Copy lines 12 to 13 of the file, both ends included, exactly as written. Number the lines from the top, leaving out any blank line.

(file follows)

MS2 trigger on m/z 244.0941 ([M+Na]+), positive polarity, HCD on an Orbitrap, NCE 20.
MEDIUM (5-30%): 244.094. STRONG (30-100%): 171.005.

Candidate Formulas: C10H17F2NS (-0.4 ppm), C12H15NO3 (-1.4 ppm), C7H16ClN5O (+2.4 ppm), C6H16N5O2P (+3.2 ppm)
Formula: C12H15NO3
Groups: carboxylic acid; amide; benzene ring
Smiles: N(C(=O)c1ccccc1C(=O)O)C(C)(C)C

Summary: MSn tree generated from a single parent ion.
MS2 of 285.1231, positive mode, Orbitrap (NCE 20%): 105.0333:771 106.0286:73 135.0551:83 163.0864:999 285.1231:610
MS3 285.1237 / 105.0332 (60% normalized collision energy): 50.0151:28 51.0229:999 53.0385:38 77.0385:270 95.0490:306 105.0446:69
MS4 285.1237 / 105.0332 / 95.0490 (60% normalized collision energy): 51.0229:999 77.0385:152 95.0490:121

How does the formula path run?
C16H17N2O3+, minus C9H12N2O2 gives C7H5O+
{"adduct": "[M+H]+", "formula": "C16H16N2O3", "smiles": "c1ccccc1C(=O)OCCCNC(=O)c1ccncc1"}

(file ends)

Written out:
C16H17N2O3+, minus C9H12N2O2 gives C7H5O+
{"adduct": "[M+H]+", "formula": "C16H16N2O3", "smiles": "c1ccccc1C(=O)OCCCNC(=O)c1ccncc1"}